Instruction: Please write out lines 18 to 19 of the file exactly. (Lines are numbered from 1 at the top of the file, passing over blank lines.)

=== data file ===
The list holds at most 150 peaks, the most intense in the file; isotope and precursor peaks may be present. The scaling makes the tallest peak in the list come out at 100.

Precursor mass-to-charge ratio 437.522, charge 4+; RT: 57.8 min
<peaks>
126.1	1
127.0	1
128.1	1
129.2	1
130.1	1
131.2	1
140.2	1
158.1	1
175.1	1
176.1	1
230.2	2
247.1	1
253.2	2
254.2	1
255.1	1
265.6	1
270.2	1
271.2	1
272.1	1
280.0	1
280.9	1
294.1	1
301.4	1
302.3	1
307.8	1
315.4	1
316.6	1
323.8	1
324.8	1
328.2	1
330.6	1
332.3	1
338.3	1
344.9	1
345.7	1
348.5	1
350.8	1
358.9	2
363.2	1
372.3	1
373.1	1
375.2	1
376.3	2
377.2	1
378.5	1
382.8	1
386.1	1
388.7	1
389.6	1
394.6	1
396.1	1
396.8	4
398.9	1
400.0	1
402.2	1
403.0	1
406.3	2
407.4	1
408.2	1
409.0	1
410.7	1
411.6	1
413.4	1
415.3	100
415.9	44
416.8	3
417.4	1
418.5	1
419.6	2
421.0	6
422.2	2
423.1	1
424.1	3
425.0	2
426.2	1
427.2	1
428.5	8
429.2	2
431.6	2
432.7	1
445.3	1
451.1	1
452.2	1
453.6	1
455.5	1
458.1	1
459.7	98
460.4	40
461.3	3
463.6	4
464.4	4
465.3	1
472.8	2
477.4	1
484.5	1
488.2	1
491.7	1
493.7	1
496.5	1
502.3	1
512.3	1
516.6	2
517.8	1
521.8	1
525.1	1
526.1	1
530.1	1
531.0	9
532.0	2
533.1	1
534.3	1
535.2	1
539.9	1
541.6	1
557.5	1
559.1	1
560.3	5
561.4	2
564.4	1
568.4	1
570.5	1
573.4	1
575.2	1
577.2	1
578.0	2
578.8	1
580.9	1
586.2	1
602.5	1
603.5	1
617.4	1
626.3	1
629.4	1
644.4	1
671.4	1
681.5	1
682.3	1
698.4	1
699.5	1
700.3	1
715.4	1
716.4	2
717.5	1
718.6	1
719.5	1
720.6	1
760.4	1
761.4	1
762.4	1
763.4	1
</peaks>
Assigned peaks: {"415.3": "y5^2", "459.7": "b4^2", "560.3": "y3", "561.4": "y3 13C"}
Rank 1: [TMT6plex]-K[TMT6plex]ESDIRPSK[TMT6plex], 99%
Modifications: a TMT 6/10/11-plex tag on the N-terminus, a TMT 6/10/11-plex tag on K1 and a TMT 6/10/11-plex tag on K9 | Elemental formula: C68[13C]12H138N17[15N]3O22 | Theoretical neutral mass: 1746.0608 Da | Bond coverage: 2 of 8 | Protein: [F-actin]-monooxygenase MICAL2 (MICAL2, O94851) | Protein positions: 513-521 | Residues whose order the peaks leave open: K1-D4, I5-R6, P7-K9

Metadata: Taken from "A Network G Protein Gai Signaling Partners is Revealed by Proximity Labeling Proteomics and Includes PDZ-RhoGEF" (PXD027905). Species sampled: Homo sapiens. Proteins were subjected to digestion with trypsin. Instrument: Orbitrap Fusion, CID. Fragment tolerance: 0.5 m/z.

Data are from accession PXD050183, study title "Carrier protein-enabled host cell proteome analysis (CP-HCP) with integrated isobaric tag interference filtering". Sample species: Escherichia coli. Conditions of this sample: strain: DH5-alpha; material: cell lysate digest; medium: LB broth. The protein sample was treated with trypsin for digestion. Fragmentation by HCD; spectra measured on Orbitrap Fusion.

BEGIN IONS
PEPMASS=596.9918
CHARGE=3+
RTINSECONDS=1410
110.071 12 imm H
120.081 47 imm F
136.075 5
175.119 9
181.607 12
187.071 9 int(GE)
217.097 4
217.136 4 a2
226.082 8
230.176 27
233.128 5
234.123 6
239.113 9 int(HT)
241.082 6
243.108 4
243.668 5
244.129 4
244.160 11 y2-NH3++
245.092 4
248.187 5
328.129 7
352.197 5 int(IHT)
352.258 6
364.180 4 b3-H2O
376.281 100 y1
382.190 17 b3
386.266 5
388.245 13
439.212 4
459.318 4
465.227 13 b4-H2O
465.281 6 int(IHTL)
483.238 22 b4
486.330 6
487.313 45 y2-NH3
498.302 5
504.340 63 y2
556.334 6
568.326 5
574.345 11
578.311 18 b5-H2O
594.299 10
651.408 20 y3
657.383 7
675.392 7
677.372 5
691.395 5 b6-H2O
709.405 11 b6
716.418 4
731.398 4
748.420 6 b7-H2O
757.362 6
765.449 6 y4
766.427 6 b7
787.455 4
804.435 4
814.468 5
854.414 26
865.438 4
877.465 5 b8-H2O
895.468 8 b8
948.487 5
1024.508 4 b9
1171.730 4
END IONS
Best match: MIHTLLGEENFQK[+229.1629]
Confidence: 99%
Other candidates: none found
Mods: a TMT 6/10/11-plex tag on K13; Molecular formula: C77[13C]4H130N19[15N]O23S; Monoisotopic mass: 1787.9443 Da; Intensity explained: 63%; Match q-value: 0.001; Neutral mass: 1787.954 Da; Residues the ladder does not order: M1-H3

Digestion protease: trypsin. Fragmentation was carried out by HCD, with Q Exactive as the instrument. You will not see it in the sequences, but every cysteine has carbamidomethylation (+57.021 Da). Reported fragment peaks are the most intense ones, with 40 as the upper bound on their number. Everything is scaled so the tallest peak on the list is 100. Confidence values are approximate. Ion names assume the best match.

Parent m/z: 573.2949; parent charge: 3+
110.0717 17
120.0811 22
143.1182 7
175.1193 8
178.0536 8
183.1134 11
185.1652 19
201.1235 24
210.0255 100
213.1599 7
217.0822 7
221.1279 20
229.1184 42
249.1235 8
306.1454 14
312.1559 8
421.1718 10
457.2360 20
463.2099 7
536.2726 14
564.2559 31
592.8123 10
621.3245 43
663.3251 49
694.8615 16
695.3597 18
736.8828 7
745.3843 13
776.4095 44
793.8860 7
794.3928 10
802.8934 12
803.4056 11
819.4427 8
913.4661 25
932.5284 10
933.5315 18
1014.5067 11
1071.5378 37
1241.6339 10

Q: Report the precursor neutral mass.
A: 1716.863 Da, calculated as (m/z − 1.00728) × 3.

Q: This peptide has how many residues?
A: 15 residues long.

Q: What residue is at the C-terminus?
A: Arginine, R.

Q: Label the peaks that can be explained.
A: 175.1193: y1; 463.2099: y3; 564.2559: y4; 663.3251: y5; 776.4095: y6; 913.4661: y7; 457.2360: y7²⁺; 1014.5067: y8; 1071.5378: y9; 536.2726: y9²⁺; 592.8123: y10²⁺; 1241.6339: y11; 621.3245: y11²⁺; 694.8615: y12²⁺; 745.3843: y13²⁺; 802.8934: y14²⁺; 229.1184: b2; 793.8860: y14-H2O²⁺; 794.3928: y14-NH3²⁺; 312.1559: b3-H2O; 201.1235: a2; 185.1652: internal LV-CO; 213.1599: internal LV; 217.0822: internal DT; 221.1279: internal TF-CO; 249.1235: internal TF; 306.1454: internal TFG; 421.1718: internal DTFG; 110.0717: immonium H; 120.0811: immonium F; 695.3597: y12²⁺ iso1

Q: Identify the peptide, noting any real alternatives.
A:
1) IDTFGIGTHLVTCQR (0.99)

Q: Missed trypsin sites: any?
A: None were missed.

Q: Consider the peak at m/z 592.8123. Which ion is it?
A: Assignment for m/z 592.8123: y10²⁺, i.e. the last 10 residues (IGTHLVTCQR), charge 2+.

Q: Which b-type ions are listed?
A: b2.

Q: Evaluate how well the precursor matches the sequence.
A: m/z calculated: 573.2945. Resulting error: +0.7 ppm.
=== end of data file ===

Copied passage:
255.1	1
265.6	1